HwtearsFrom forming letters to keyboarding, the handwriting without tears site can make it easier for all sorts of students to make the most of their first years at school. There are sections on writing upper and lower case characters as well as cursive and block letters. Aimed at K-through-fifth grade, the Handwriting Without Tears site also has a typing section to help make the transition to computer text. There’re lesson plans, standards alignment and a lot of free teaching materials, although some curriculum items cost about $10.  


On-Screen Economics

Classic economicsBecause it stands at the intersection of math, psychology and human desires, economics is one of the hardest subjects to teach in middle- and high schools. Still, it can be done, with a little help from the Classic Economic Models Web site. The site covers both Micro- and Macroeconomics with a variety of graphs, explanations and access to the underlying math models so the class can play with different variables to work through the theory. There’re printable exercises and links for further study resources. The best part is that it’s a free lunch.

Freebee Friday: High Finance in the Classroom

Bulls and Bears Screen ShotHow does the economy, finance and investing work? You’re never too young to learn these valuable lessons that are taught by the Bulls & Bears Web site. A complete course for teaching about personal finance and economics, the curriculum is disguised as an investing game. You can try out the beta version for free.


Freebee Friday: 5 Free STEM Lessons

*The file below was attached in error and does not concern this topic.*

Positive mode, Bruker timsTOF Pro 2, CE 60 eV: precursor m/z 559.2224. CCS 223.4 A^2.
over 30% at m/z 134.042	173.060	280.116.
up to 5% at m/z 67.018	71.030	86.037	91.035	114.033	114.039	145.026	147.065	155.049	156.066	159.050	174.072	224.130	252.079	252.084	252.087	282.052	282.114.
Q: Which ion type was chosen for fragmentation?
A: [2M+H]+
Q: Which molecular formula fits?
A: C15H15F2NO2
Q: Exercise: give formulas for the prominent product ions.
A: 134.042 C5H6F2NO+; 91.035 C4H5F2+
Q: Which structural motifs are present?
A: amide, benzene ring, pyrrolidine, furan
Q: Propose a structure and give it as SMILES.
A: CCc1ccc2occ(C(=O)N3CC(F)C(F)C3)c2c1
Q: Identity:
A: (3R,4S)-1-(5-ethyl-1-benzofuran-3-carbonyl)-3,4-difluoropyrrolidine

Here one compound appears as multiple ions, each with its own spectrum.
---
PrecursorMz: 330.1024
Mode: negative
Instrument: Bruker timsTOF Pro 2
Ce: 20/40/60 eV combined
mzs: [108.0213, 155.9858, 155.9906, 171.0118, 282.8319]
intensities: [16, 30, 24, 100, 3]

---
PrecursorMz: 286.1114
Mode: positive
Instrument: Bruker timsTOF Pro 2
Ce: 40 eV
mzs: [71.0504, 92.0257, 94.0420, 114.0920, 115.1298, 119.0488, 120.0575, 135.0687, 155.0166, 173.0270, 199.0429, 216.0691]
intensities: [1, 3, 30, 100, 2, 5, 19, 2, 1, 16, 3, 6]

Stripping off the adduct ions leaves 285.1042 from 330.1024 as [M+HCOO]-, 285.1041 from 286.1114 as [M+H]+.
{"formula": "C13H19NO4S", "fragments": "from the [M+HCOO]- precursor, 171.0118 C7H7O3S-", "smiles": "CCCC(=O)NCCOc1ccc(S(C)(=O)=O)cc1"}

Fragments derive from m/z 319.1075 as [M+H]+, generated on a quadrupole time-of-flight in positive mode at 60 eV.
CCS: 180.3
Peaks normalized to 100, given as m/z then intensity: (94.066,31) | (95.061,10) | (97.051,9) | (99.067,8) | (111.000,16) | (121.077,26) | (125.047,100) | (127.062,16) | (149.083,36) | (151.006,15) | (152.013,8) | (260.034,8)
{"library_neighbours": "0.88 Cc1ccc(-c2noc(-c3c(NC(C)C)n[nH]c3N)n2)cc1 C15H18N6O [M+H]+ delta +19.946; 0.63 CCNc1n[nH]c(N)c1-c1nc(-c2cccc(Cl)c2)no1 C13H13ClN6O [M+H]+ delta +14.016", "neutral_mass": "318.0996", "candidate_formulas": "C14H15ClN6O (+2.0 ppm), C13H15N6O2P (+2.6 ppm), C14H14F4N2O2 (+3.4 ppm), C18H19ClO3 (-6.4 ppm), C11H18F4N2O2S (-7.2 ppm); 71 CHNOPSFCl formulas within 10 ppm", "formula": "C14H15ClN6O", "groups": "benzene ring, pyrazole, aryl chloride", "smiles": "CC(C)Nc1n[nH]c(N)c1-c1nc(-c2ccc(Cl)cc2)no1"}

IEEE1Electronics might not seem like a likely class in high school, but the Institute of Electrical and Electronics Engineers, IEEE, has 400 online eLearning classes on a variety of STEM subjects. Each has been peer reviewed and is self-paced. They have glossaries, tests and many of the course are available in three levels. For now, five of them are available for free: Cloud Based Solutions for Big DataCloud Computing Enabling Technologies4G Broadband LTETransportation Electrification: Applications of Electric Drive Trains;Smart Grid: From Concept to Reality.

Freebee Friday: A Helping Hand for Writers

CB_Drafter2Getting students to read and edit their work critically has gotten a lot easier with SAS’s Writing Navigator. The free writing and editing tool works within an HTML 5 Web app that can work with everything from a PC and Mac to Android, iOS and Chromebooks. It starts with creating writing plan, continues through drafting the essay and helps students to revise, proofread and share the work with the class.

Freebee Friday: Wilderness Power

Minetonka damA cool new lesson plan, complete with multimedia material from the National Park Service goes over the history of the Bureau of Reclamation's Minidoka Irrigation Project. Built during the 1920s, the dam on the Snake River not only irrigated 120,000 acres of desert land, but produced power for the area as well. The curriculum includes everything from the geography and overall context to building of the first dam (there are now seven) and the laying of the pipes and power lines. There are photos, videos and activities.